There are changes to California’s Family Rights Act (CFRA) as a result of Senate Bill 1383 that all employers need to be aware of.
Under CFRA, employers of five or more employees of must provide up to 12 weeks of unpaid leave during each 12-month period for purposes of family and medical leave.
CFRA expands the ways that both small and large California employers need to prepare for. These major changes include: (1) CFRA now applies to employers with five or more employees, and (2) the scope of “family members” for whom employees can take leave has been expanded to include additional categories.
These changes are scheduled to go into effect on January 1, 2021. This means covered California employers must be prepared to act and ensure their policies and practices are compliant.
Step-by-Step Compliance Checklist
Tips to avoid common CFRA management mistakes
Use this guide to navigate the complexities of CFRA compliance as of January 1, 2021, including determining employee eligibility, meeting time-sensitive obligations and managing leave.
Ensure completion of all necessary documentation for leave requests.
All employers covered by CFRA must post this information in a conspicuous place where employees tend to gather.
This is a two-step process: employee notice of the need for a CFRA leave and employer designation of the leave as CFRA leave.
Follow a two-part documentation process. The employer must designate the leave in writing as required at the onset of the request, as well as determine eligibility and provide a copy of the employee rights and responsibilities form. Once the employee provides certification from the health care provider of the need for leave, the employer must determine and notify the employee of the CFRA leave entitlement.
If an employer fails this process, any prior leave taken may not count against the 12-week maximum unless it is formally designated as CFRA leave in writing.
CFRA regulations provide that employers may not retroactively designate leave as CFRA leave after the employee has returned to work, except with appropriate notice to the employee and where the employer’s failure to designate the leave in a timely manner does not cause harm or injury to the employee.
In general, there is no rule that an employee may not work for another employer while on leave unless a written policy prohibits it. An employer may not discipline or terminate an employee for working for another employer while on CFRA leave if there is no written policy against it.
If an eligible employee is out of work because of a serious injury, this would qualify as a serious health condition under CFRA.
In the event an employee isn’t eligible for CFRA leave, an employer would initiate the interactive process to determine if the leave is a reasonable accommodation. The employer should conduct an assessment to determine how much leave the employee needs and whether such leave will result in an undue hardship. Employers who consider an accommodation to be an undue hardship should seek counsel of an employment law attorney prior to the denial of an accommodation undue hardship.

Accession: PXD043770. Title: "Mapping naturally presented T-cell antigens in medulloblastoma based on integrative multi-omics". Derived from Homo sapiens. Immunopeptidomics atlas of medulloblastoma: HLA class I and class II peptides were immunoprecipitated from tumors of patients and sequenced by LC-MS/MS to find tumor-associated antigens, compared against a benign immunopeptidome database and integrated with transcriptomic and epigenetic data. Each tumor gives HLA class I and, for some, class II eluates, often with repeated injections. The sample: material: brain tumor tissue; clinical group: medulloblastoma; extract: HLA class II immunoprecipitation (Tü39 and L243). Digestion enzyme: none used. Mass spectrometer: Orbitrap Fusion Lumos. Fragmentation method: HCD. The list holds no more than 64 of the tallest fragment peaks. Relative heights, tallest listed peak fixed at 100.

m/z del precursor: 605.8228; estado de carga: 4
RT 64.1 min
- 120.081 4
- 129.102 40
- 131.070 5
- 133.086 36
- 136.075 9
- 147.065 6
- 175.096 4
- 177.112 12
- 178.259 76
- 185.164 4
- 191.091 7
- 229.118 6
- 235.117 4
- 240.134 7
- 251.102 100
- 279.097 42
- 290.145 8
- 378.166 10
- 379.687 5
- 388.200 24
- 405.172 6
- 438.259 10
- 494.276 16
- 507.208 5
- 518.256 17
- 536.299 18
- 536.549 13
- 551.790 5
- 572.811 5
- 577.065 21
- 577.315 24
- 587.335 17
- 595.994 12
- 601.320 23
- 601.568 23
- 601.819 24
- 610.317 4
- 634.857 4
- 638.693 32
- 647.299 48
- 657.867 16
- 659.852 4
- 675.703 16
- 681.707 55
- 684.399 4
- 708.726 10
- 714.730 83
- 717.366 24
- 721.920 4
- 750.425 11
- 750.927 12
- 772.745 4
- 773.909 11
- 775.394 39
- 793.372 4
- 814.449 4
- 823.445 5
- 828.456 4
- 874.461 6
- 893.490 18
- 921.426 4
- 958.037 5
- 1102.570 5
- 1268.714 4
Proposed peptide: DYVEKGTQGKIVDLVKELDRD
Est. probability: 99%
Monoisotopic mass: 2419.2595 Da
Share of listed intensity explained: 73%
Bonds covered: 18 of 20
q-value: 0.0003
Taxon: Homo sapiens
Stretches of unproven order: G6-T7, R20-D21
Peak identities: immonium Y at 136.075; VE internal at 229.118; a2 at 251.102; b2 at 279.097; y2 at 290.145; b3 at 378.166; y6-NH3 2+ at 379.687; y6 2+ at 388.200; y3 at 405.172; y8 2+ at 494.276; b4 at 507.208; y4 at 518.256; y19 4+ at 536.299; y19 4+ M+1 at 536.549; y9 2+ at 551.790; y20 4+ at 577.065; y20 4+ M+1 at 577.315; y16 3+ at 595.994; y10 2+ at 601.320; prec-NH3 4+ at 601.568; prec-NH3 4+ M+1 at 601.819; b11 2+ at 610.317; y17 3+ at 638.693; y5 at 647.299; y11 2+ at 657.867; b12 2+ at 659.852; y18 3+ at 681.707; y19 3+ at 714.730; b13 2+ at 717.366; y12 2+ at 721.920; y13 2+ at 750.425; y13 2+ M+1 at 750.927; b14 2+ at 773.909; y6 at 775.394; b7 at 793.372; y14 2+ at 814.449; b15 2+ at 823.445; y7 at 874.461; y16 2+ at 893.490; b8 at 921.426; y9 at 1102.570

Qualifying employees may request intermittent leave if, for example, their condition requires ongoing medical treatment, if they have a chronic condition, etc. It will be important for an employee to provide health care provider certification for the need for intermittent leave and communicate when they are taking CFRA-designated leave for tracking.
Employers may require employees to provide as much advance notice as possible before taking leave, but if advance notice is not possible, employees are protected under CFRA leave.
Employers may not terminate an employee for taking CFRA-designated intermittent leave.
Prior to or during an employee’s leave of absence is not the time to evaluate an employee’s past performance. Because of the risk of liability, employers who are considering terminating the employment of an employee on leave are highly encouraged to seek counsel of an employment attorney before doing so.
Employers are advised against any automatic termination when an employee fails to return on the designated date of return. If an employee still has leave available, the employer must provide the employee a written notice directing the employee to respond within15-days with a new medical certification requesting additional leave.
The 15-day rule does not apply to non-CFRA leave, but as a best practice an employer should contact the employee and provide a reasonable amount of time to produce a new medical certification before considering any termination.
Employers may not require an employee to be 100% healed or free of restrictions prior to returning to work. Employers must initiate the interactive process to determine if restrictions can be accommodated in the employee’s current or another job.
Employers are not required to create a lighter-duty position to accommodate an injured employee.
An employer’s fear of re-injury is not a valid reason not to reinstate an employee who is released to return to work with restrictions.
Under CFRA you may require an employee returning from leave to provide a medical release but you may not send the employee for a fitness-for-duty exam upon return from leave unless, by objective evidence the employee is unable to perform the duties of the position without serious harm to themselves or others.